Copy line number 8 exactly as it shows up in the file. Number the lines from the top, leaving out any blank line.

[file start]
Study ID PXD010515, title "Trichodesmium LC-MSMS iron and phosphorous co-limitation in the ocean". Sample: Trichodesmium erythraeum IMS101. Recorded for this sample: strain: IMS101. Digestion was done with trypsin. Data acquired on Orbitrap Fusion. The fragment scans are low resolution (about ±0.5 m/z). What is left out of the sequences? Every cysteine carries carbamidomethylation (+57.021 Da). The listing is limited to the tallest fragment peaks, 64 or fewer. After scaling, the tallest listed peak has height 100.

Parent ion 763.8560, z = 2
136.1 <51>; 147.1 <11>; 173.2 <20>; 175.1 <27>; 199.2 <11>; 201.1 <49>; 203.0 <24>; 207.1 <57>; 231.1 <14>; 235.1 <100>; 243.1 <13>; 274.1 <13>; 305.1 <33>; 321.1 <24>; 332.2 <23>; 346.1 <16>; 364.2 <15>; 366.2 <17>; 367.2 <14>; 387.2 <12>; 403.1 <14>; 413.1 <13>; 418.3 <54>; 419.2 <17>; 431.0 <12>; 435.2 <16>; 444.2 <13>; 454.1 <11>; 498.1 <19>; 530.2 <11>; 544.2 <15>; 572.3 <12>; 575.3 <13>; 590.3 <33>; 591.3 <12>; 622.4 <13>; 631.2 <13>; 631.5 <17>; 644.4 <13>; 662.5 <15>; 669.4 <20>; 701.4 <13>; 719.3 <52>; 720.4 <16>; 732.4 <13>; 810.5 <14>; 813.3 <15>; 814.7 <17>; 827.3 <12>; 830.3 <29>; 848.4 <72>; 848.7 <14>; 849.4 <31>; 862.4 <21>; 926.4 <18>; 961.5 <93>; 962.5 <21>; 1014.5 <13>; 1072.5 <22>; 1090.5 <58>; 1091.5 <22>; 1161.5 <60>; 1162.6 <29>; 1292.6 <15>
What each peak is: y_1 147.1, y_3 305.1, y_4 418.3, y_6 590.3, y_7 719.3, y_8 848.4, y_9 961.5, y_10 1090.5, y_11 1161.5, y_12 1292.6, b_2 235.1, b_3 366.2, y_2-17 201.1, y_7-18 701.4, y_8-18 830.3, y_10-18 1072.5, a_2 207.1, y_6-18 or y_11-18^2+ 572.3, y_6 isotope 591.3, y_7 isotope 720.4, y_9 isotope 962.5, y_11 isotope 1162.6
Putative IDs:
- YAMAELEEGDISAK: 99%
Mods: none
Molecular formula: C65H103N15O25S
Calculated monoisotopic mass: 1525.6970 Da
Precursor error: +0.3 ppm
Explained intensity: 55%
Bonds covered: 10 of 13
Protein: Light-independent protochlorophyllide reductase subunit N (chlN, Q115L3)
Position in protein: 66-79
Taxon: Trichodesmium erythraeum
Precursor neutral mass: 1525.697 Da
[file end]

Molecular formula: C65H103N15O25S